It was a new day at Grace Church. A new pastor was coming, and this would be his first weekend. People were excited, and they needed to be. Grace had gone through an ugly split that had left a lot of angry, hurt, and confused people in its wake. A pretty solid plug of people had started Faith Church down the road and had contacted the outgoing pastor from Grace to help them get started. Some people had left for other churches. Some people had quit attending anywhere.
One of the walking wounded was a former associate pastor – Chris Naylor. Chris had received “the right foot of fellowship” from the previous administration. Though he had found other opportunities for Kingdom service, Chris was still a member – at least on paper – at Grace.
That’s why I was a little surprised when I asked Chris and his wife Rachael if they were going to hear the new guy that weekend, and both immediately, categorically said, “No.”
Ooh. Sorry I asked.
“My friends think I’m bitter,” Chris added.
“Are you?” I asked.
“I don’t know,” he replied honesty. “How do you balance the fact that on the one hand I love the church and wish nothing but the best for them, but on the other hand, have absolutely no respect for their system of leadership or the choices they have made?”
“I don’t know.”
Chris was just getting warmed up as Rachael was tearing up. “How do you wish the new senior pastor well, but sincerely pray that God destroys every underpinning of manipulation, deception, inbreeding, materialism, control, bitterness, and pride?”
“This is a church we’re talking about?” I asked semi-sarcastically.
“How do you move on and accept the fact that you’ve been rejected, and yet still want to be open to whatever God may have for you in the future? Is it okay to say, ‘It’s just too painful for me to be here right now?’ Is it okay to focus on being mentally, spiritually and emotionally healthy and quit lingering?”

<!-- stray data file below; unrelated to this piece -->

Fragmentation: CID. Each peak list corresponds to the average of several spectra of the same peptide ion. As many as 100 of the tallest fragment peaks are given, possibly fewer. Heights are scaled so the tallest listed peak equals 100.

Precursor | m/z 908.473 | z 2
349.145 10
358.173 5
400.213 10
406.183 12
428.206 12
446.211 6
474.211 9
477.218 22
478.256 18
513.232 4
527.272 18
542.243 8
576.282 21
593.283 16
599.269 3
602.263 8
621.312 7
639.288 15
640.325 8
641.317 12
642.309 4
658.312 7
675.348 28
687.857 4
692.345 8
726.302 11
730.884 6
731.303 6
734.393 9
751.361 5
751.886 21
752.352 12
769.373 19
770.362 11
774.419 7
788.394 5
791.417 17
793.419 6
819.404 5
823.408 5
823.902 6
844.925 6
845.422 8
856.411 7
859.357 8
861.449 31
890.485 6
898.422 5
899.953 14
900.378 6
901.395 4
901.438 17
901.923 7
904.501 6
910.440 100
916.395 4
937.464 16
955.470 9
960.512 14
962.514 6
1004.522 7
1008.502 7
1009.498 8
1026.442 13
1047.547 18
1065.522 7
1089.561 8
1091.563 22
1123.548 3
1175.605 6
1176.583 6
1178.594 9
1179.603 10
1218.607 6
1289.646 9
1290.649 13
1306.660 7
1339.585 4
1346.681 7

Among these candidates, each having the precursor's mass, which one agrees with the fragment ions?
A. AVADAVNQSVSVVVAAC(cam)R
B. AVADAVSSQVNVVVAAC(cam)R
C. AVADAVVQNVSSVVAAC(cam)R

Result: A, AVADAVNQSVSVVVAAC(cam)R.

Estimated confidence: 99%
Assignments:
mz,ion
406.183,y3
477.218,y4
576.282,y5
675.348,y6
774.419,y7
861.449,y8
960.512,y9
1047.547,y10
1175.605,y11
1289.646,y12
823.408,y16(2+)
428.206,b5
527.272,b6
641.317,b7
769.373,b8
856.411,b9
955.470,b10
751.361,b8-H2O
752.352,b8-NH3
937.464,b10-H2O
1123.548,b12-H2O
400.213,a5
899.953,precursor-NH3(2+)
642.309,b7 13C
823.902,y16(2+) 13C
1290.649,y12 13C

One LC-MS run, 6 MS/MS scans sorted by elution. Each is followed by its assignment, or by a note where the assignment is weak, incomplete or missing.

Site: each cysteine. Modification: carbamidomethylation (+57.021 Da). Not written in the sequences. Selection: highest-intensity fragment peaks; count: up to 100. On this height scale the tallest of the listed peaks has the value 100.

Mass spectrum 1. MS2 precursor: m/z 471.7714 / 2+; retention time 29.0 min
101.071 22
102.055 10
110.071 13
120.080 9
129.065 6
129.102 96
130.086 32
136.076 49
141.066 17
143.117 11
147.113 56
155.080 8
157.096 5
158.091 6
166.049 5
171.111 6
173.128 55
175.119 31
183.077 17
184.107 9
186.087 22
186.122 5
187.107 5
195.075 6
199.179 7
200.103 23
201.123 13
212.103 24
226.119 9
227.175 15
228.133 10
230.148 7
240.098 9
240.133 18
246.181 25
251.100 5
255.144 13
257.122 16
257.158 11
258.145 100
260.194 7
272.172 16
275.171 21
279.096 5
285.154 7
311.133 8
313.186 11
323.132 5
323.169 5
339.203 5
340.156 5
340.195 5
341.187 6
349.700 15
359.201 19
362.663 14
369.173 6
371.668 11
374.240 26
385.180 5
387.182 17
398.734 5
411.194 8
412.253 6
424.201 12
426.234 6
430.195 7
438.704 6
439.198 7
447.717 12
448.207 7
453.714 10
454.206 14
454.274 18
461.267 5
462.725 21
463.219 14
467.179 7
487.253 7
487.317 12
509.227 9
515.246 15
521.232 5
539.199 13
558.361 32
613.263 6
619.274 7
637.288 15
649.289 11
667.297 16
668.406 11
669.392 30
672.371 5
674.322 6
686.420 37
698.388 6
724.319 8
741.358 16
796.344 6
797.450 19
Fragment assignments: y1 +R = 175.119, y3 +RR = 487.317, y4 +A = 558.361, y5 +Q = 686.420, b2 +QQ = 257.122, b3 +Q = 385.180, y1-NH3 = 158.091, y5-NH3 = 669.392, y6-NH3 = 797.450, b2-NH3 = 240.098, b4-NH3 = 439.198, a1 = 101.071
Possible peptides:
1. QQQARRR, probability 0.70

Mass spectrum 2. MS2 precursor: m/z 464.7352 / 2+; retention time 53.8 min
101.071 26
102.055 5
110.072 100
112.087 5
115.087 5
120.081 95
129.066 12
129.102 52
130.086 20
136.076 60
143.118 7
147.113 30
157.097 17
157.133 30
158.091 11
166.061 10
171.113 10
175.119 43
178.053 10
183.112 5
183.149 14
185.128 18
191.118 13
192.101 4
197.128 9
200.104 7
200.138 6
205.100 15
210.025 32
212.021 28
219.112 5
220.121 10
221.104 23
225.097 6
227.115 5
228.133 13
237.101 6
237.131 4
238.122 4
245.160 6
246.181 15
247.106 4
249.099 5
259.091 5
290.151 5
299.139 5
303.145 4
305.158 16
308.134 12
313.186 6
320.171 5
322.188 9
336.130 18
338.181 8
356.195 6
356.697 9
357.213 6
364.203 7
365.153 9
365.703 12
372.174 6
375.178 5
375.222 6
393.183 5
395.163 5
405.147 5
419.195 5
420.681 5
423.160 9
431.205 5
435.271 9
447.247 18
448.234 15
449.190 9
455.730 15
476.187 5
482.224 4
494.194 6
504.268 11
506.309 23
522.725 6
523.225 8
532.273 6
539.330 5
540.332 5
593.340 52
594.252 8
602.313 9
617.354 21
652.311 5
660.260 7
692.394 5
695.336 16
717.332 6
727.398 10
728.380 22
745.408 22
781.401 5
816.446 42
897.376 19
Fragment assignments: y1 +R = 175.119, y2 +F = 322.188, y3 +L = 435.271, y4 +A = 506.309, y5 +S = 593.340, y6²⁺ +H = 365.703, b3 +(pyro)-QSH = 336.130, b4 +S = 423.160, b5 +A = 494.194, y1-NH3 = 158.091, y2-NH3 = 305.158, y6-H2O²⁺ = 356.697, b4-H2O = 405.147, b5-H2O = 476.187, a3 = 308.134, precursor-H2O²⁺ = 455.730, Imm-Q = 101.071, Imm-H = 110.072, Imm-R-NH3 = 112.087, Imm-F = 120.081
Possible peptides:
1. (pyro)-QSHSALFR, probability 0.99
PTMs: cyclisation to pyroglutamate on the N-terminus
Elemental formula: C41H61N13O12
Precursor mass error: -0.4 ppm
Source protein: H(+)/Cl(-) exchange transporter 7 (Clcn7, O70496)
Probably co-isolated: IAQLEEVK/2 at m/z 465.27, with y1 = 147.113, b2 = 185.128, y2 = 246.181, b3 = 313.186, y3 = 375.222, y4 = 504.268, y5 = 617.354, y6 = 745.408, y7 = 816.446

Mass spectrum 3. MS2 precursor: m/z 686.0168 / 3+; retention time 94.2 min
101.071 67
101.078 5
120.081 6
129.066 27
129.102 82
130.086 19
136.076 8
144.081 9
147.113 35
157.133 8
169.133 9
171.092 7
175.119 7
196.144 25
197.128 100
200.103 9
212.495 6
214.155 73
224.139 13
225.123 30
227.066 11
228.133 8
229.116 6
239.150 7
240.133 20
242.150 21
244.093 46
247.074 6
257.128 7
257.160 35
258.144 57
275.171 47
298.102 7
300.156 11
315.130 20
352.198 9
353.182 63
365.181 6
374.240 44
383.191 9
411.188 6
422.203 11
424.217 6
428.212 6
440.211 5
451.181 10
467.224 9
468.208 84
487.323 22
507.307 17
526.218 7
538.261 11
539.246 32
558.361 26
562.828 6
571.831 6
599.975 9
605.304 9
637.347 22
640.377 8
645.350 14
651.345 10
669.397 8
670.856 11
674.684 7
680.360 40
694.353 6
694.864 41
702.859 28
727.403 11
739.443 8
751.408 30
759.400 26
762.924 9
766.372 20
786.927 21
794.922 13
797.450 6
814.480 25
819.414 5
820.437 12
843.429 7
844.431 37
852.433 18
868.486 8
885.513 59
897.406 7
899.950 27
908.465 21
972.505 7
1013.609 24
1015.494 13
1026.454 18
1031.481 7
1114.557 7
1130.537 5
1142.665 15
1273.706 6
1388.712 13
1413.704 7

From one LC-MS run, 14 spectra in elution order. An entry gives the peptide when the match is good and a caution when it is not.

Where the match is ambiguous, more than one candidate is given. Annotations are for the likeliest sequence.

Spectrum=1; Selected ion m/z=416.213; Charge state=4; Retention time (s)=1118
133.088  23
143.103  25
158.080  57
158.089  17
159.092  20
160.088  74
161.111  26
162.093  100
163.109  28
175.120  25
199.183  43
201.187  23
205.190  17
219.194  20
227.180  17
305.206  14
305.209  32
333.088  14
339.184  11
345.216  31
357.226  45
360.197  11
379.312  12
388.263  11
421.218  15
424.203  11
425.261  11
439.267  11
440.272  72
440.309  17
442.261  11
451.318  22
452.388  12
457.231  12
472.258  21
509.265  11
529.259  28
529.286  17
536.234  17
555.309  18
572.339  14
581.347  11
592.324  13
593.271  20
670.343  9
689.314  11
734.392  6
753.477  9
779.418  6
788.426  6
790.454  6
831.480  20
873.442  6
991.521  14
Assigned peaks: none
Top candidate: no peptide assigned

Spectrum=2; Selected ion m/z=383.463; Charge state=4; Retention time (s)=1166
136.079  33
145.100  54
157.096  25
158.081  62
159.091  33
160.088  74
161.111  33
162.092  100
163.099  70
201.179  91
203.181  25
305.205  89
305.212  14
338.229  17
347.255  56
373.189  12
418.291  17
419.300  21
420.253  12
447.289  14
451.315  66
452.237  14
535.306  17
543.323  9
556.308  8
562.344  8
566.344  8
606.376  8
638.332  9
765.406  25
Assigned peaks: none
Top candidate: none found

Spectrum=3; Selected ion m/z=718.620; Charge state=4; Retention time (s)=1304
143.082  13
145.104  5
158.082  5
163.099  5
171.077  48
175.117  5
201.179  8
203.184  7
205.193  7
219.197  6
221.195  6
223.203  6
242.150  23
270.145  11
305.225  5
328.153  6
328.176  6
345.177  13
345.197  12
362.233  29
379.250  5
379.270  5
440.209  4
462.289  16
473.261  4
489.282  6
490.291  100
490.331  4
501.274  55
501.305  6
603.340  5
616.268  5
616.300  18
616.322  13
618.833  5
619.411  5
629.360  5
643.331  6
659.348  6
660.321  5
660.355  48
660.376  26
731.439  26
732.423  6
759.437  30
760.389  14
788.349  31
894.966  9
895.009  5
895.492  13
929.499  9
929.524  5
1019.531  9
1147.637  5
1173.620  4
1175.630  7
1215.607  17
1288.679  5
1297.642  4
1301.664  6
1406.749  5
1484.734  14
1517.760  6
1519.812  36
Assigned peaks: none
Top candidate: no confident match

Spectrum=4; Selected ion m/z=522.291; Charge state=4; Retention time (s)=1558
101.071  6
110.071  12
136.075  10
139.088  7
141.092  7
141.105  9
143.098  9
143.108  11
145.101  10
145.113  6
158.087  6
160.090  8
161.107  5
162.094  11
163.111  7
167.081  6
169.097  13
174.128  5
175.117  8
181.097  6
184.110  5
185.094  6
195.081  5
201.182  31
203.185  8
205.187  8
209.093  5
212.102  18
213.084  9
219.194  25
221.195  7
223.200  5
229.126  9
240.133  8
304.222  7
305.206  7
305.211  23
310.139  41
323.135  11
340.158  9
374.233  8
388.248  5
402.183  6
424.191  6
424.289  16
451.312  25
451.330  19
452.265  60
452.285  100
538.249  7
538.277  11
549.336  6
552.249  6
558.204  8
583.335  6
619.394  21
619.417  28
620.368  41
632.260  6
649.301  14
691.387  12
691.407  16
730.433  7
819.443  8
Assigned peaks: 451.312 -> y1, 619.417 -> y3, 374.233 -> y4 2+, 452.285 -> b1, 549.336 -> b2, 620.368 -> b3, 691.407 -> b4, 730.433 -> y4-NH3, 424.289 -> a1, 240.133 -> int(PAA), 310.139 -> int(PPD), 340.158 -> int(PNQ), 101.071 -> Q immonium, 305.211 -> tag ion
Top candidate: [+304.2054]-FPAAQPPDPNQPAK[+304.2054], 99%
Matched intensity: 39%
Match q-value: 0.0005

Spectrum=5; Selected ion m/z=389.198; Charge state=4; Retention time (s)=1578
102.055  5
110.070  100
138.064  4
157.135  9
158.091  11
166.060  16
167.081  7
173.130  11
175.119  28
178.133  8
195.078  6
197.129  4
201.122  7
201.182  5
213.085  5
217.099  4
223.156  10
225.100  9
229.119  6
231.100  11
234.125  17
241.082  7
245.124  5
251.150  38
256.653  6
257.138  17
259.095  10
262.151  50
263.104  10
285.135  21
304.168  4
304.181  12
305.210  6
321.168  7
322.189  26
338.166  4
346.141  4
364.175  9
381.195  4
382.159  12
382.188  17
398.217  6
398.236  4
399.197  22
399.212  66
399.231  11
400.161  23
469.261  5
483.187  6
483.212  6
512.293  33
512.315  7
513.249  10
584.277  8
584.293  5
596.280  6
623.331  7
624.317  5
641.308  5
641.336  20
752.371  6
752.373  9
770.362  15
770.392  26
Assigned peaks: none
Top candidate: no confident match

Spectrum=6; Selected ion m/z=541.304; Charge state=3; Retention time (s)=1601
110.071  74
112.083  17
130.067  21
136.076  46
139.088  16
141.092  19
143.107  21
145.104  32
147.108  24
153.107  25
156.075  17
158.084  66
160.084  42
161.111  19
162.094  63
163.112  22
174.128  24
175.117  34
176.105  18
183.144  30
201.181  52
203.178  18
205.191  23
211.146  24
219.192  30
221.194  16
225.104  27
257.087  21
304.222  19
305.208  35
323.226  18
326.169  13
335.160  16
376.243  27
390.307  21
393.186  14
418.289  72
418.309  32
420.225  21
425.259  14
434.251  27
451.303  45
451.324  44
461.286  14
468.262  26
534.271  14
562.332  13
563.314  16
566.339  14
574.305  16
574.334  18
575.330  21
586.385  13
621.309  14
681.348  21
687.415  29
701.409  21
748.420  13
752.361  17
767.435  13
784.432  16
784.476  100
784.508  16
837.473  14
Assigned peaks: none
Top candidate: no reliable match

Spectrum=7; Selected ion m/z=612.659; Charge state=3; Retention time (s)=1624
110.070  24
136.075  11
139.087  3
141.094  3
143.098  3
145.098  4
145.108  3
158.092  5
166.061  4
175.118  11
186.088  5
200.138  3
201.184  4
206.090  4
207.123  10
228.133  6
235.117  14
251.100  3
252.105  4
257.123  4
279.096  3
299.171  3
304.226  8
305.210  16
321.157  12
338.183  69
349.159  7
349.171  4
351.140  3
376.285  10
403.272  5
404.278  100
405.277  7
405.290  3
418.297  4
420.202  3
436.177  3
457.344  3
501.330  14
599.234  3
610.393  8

“Well, it is important that you’re moving toward healing, wherever you go and whatever that looks like.”
Rachael chimed in: “Why would we want to stay there? We’re not getting fed, it’s hard to worship, and we have no respect for the people in authority. Does that mean we’re bitter toward them? Does it mean we have an unforgiving heart? Hey, we stayed around longer than a lot of people.”
“That may be true,” I replied. “But it isn’t wise to evaluate your heart by comparing yourself with other people.”
A Repeated Conversation
The conversation above – which is fictionalized – is a composite I have had with dozens and dozens of people over the last 35 years. Never have I seen more spiritually homeless or church-wounded people than in recent years. Sometimes it’s because they’re in search of something they can’t find this side of heaven. Sometimes it’s because Church World has dramatically changed over the last 20 years, for better or worse, and they feel left behind.
But most often, it’s because the place they once called (and felt) home deeply disappointed or wounded them.
And I don’t care.
I don’t mean I’m not sympathetic. Hey, I get it. Been there, and have drawers full of t-shirts to show it. The “fellowship of the forgiven” can be a brutal place sometimes.
But my primary concern isn’t, “You poor thing, who did this to you?”
My primary concern is, what are you (and I) doing with the hurts? Regardless of what you do on Sunday mornings, are you, with God’s help, moving toward healing? Or are you just hiding in a cave of self pity or shame? Or hurling a lot of anger stains on other people – sometimes the people you most care about? Or holding it all in with a stone-cold, bitter heart?
How Can You Know?
The tricky thing about healing is that it sometimes engages in similar behaviors as bitterness. Sometimes you actually may need to withdraw from a painful environment or say good-bye to toxic relationships for the sake of healing – yours or someone in your family. A man once told me, “When your wife has to take a tranquilizer just to make it through Sunday morning, it’s time for a change.”